The importance of language in politics has rarely been as clear as it is now. Listen to a French radio station, tune in to a French TV programme and you will hear the words "racaille" (rabble, scum) and "kärcher" (powerhose). In reference to the problems in some Paris suburbs, Nicolas Sarkozy, the French Interior Minister, has made his views clear about the scum in some areas of Paris who need to be cleaned away with high powered water hoses.
These comments have been applauded by a portion of the population, who appreciate Sarkozy’s straight-talking style. Why, after all, should he avoid using language that is actually commonly used on the street? Everyone knows that there are huge problems in the suburbs, where unemployment is high and drug dealers rule. Why not call a spade a spade?
The problem as I see it is that language takes a completely different dimension according to who uses it. I wouldn’t be shocked to hear someone in a café using such simplistic and emotional terms to describe a problem of which they probably have a very simplistic and emotional understanding. However, hearing one of the leaders of your country (who has made his intentions of one day becoming the president of France very clear) proffer them is another matter entirely. He is an intelligent man, who was elected to help rule a country of 60 million people. Yes, he is a right-wing politician, and this language probably reflects his deep-seated beliefs and those of the people who elected him. However, in his position, one might expect him to be able to use language in a non-inflammatory way rather than expressing his disgust and scorn towards some of the population through such insulting terms.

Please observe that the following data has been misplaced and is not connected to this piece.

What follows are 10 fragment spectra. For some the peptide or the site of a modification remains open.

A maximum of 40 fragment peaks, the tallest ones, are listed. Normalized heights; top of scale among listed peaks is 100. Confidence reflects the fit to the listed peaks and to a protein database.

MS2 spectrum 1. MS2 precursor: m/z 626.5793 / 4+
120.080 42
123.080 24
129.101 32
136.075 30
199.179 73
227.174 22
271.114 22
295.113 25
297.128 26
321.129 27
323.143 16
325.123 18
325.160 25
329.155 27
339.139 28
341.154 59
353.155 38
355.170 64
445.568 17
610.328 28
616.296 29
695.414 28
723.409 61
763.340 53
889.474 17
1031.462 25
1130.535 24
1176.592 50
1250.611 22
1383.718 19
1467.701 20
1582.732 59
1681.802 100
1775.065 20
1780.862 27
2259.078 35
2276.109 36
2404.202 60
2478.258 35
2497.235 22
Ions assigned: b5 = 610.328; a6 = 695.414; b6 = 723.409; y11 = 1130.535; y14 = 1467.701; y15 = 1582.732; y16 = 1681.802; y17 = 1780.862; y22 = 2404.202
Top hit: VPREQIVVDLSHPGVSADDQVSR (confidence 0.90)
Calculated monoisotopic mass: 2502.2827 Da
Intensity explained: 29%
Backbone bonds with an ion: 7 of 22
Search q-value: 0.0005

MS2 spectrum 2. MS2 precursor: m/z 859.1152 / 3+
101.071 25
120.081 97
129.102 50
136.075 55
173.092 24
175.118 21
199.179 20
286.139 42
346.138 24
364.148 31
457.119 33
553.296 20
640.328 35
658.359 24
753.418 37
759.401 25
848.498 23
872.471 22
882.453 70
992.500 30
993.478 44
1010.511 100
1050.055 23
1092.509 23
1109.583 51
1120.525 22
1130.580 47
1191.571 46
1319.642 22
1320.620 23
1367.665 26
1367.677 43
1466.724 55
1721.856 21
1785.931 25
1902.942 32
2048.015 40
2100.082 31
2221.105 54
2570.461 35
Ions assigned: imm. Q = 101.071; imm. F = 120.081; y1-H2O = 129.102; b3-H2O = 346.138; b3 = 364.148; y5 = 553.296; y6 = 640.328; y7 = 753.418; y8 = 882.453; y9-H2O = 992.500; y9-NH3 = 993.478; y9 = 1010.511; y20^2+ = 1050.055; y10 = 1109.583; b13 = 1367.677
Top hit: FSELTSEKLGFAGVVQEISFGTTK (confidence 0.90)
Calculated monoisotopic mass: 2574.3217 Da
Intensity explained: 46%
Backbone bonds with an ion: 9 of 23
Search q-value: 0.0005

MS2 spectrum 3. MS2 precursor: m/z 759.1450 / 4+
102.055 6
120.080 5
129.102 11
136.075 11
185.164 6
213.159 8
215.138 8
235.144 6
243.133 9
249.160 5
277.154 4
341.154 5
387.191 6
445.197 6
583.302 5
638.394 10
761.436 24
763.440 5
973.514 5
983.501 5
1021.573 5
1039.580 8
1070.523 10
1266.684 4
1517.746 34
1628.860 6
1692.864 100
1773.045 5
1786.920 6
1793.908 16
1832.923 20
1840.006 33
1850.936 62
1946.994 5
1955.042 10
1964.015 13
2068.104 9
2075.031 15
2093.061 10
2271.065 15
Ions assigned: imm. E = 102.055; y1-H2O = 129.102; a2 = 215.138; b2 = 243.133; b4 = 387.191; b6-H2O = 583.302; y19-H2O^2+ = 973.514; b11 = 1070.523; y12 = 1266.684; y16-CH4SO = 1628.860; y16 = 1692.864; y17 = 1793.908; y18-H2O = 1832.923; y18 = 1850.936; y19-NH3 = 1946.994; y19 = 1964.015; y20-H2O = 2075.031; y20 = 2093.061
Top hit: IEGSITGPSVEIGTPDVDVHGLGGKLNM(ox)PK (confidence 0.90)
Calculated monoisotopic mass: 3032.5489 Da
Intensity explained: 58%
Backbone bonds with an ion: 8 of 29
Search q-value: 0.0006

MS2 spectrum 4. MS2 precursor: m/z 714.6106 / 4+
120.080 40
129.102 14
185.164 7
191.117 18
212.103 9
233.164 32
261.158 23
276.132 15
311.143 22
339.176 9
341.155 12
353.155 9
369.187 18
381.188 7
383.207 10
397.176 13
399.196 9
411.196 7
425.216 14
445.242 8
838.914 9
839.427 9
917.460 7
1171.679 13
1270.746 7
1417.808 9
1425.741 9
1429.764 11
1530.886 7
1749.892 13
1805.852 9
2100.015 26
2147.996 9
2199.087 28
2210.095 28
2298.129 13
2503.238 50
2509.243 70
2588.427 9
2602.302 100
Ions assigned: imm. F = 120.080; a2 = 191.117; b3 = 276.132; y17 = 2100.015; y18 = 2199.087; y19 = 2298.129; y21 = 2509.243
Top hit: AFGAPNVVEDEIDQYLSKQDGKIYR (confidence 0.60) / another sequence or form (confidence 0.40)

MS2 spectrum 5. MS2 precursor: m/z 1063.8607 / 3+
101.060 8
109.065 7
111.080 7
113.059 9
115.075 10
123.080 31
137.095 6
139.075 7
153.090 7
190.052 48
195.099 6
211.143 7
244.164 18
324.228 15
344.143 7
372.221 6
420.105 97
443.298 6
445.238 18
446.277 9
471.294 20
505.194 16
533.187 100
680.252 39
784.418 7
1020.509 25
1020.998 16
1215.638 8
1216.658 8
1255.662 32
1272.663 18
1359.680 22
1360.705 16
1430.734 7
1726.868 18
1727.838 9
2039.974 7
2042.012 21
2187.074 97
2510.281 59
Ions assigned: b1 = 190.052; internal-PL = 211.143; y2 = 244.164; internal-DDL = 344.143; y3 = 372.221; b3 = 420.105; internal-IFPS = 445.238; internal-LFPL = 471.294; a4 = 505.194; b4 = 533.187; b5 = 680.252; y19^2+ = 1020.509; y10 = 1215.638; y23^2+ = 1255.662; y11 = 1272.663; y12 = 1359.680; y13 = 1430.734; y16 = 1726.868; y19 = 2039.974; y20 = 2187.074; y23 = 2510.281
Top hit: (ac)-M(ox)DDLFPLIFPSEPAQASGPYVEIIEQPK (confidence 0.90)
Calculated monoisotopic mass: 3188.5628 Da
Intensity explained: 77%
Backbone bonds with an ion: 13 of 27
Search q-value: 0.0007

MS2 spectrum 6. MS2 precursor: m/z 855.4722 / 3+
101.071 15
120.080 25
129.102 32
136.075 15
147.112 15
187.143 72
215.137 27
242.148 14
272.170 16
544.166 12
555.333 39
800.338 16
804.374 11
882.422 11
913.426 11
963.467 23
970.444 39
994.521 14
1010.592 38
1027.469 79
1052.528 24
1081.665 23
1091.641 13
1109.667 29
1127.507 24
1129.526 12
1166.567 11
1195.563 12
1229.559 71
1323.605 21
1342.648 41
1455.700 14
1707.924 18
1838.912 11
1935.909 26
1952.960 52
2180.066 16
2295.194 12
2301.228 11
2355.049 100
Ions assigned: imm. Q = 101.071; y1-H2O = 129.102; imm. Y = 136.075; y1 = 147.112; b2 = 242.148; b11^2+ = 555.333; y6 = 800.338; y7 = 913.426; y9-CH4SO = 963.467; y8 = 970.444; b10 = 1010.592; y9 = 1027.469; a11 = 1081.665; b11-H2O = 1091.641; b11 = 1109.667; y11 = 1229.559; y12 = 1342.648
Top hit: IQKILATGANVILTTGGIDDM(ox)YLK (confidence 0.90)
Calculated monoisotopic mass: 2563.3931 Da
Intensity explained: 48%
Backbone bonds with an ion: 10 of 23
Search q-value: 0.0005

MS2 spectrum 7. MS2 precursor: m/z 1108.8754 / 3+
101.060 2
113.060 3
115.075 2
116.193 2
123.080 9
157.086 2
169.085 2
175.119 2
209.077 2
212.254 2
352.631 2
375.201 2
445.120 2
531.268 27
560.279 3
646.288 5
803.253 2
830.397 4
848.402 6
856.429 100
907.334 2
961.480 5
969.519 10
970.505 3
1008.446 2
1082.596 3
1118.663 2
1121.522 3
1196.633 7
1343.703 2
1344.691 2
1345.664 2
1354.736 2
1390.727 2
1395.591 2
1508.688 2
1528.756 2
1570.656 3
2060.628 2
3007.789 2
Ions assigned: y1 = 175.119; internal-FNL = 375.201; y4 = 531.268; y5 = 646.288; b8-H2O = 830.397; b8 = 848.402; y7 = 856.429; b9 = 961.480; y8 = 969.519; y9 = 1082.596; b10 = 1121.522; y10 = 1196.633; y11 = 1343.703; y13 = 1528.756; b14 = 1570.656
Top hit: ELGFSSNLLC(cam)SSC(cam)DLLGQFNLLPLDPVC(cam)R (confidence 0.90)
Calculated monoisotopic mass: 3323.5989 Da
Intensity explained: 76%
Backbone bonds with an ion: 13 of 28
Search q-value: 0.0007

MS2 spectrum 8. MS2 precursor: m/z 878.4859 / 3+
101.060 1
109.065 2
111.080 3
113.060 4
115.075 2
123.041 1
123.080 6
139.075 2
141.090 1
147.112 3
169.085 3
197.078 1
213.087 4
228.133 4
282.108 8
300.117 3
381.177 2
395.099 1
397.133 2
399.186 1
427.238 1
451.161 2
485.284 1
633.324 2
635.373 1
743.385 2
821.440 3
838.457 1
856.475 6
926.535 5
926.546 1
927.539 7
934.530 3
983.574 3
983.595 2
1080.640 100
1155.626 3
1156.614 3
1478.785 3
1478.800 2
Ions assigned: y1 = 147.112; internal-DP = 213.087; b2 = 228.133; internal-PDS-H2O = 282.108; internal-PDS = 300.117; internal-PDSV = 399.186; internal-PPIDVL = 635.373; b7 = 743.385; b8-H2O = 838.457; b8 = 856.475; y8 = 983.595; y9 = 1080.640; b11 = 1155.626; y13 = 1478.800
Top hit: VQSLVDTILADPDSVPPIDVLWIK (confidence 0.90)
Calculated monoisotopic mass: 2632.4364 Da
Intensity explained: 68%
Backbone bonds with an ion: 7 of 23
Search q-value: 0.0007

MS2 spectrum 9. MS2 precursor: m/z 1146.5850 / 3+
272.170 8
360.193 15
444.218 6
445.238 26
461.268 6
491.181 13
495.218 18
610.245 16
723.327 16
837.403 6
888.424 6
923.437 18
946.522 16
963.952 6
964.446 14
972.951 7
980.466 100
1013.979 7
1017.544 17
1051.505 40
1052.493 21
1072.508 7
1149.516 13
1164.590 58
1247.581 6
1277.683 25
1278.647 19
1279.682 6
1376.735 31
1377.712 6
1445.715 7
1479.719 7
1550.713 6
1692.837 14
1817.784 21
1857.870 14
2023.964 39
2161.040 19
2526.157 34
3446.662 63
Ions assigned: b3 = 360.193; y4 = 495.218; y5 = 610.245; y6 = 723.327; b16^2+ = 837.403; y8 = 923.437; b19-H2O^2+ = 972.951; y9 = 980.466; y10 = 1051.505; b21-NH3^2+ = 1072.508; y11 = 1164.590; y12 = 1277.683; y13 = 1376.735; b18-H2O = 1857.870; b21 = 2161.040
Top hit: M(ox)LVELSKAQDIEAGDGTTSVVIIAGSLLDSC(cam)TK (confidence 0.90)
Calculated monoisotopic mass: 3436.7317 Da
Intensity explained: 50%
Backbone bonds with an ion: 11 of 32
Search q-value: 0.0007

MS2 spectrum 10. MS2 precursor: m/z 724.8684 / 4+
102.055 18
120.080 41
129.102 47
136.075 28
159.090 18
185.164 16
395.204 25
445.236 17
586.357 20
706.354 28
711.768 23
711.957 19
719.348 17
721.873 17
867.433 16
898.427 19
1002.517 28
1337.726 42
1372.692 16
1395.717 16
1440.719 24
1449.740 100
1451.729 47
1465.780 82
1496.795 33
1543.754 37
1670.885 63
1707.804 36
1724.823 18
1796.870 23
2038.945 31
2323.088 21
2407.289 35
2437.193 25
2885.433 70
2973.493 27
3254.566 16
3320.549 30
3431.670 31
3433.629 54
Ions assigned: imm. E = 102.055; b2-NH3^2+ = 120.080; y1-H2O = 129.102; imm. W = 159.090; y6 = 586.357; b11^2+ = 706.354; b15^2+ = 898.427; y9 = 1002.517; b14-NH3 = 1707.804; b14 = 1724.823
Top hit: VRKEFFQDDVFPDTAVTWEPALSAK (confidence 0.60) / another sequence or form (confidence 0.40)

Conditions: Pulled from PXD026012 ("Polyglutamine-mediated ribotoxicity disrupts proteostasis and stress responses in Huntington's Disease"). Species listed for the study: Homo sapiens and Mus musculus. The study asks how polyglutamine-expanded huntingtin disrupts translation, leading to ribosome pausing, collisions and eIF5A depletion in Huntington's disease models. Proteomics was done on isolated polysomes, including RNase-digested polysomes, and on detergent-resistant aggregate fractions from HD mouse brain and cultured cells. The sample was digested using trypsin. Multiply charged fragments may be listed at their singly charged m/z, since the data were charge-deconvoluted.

In this difficult context, using carefully-chosen words is crucial. Simplistic, emotional, hard-hitting language appears to have done nothing but made the situation worse by exacerbating the frustration not only of the people it targets, but also of the law-abiding inhabitants of the suburbs who, through no fault of their own, found themselves lumped in with the "racaille" group. It will be interesting to see in the short term how the government will deal with this crisis, and, in the longer term, whether Sarkozy’s use of language will have an impact on his political ambitions.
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